The work contains information about the early cities of the Cedar Valley.

Much of the work includes experiences with the indigenous peoples that lived here, town maps, schools, exploring for water, economic development, wars, military involvement, cemetery records, the Pony Express Route, electricity, communications, recreation, local stories and biographical sketches.

Peterson, who passed away Sunday, Sept. 11, 2022, graduated from Dixie High School and Dixie College.

She then attended Utah State University where she obtained a degree in elementary education. Following her marriage to Paul Peterson in 1960, she studied at the graduate level at the Merrill Palmer Institute in Detroit, Michigan and California Polytechnic College in San Luis Obispo, California.

Her husband Paul, now deceased and also a long-time Cedar Valley resident, obtained his Ph.D. from the University of Missouri in Agriculture Education.

Paul worked as Agriculture Specialist for the Utah State Board of Education in Salt Lake City. Prior to his retirement he was also Director of Ranch and Farm Management at Utah Valley Community College.

Paul and Margery Peterson worked a dry wheat farm in the Cedar Valley with their family after their normal office hours, during summer vacation and on Saturdays.

In the Preface of her book, Margery Peterson said “It [the farm] has been a great blessing to teach our children to work and has also provided relaxation for Paul.”

Margery’s book can be found at our Eagle Mountain Library. It is also available on Amazon.

A project designed to increase infrastructure and improve access for residents and businesses is anticipated to begin in the next year or so.

Earlier this year, Eagle Mountain City pursued, and received funding for, the extension of Old Airport Road to SR-73. The project, once completed, is designed to act as another east-west arterial road and will alleviate traffic volumes on existing roadways.

Bryce McRae, engineer in training with Eagle Mountain City, says the project has been in the works since before his time in his current position.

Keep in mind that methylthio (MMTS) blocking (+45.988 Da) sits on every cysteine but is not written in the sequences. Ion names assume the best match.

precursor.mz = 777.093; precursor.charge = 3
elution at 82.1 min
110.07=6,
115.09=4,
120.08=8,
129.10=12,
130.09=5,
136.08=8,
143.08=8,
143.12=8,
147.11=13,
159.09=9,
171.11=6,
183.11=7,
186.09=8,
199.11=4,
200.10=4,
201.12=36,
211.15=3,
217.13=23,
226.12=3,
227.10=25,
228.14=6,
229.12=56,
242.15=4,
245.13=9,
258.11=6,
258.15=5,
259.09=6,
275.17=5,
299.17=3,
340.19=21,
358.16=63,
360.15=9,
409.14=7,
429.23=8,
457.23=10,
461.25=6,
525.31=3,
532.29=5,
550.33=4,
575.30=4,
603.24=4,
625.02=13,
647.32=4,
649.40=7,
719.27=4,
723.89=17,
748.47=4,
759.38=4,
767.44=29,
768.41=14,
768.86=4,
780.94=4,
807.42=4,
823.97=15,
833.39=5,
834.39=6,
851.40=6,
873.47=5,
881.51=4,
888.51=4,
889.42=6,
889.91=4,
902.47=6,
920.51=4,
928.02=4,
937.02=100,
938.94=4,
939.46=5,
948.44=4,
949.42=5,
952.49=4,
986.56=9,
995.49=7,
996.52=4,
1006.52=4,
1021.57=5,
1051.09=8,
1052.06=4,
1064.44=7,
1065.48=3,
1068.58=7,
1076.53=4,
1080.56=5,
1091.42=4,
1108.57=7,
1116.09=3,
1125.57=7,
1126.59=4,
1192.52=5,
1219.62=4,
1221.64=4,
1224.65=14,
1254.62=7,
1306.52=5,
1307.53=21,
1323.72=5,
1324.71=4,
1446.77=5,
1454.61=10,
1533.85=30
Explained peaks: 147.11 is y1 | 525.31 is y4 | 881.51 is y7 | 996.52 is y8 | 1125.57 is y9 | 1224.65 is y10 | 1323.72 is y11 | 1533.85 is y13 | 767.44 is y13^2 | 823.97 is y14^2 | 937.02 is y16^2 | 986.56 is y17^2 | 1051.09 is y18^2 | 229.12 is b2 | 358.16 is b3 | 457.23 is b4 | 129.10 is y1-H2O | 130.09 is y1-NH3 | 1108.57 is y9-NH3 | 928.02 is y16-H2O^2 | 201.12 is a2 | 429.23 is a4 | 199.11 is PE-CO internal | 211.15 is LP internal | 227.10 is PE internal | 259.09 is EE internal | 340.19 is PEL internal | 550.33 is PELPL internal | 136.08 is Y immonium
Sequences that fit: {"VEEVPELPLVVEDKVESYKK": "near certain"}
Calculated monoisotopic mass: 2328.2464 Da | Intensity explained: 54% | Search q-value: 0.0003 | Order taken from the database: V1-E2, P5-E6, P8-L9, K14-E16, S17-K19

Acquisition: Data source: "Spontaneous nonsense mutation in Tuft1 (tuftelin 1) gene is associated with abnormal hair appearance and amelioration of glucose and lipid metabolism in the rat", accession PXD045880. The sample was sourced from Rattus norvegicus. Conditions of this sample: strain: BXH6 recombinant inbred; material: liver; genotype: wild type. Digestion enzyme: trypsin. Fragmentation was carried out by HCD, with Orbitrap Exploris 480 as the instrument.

“Like with any project, there’s a lot of coordination that needs to be done … so it has been in the works for a while,” says McRae.

Currently, Old Airport Road runs perpendicular from Pony Express Pkwy into the Overland subdivision and development, ending its service well before connection with SR-73.  

McRae says plans have been developed for a specific route that will complete the roadway.

“Eventually Airport Road, as it’s designed, is going to punch from where it is currently, wrap around, continue north, and will ultimately tie into SR-73 up at the north” McRae says.

The expansion is anticipated to save motorists several minutes of driving time and will allow easier access in and out of Eagle Mountain.

“It’s going to allow for more east-west access and help with the north-south access in town as well,” says McRae.

Residents can expect to shorten their drive time to northern Utah and Salt Lake counties by several minutes by avoiding Pony Express Pkwy once the extension has been completed.

As Eagle Mountain’s population grows, the extension of Old Airport Rd is designed to accommodate an influx of residents and business activity.

McRae says that the extension is part of the City’s larger Transportation Master Plan  

“It has been part of the design,” says McRae.

In addition to providing easier access to City Center, the Old Airport Rd. extension will also allow for greater residential and economic development in the area.

While the project is an exciting development for Eagle Mountain, McRae says that this is a future project, and a specific date has not been set for construction to begin.

The City’s Engineering Department, however, is hopeful to move forward with the extension plans in 2023.

ShopFest Utah Logo - red shopping bag

This Saturday, Sept. 10, nearly 300 small businesses from more than 30 cities across Utah will gather at Cory Wride Park for ShopFest Utah, hosted by the Eagle Mountain City Chamber of Commerce.

Initially organized as the Eagle Mountain Street Fair, ShopFest Utah has exponentially grown over the past six years, eventually outgrowing its birthplace at Peregrine Rd.

In 2019, the Fair was moved to Cory Wride Memorial Park and became known as ShopFest Utah. In 2016, the Street Fair hosted just 100 local businesses. That number has grown to nearly 300 in 2022.

In addition to providing small businesses with the opportunity to grow, ShopFest Utah encourages its thousands of annual attendees to shop local.

“Small businesses are such an important part of Eagle Mountain,” says Aaron Sanborn, Director of Economic Development for Eagle Mountain. “About 80% of our businesses are small, home-based businesses.”

When residents patronize small businesses, they contribute to the growth and success of the Eagle Mountain community. ShopFest Utah is the perfect opportunity to do just that.

No matter your interests, there will be something for everyone at the ShopFest Utah market.

ShopFest Utah will host booths featuring arts & crafts, books, pet supplies & care, and many more categories.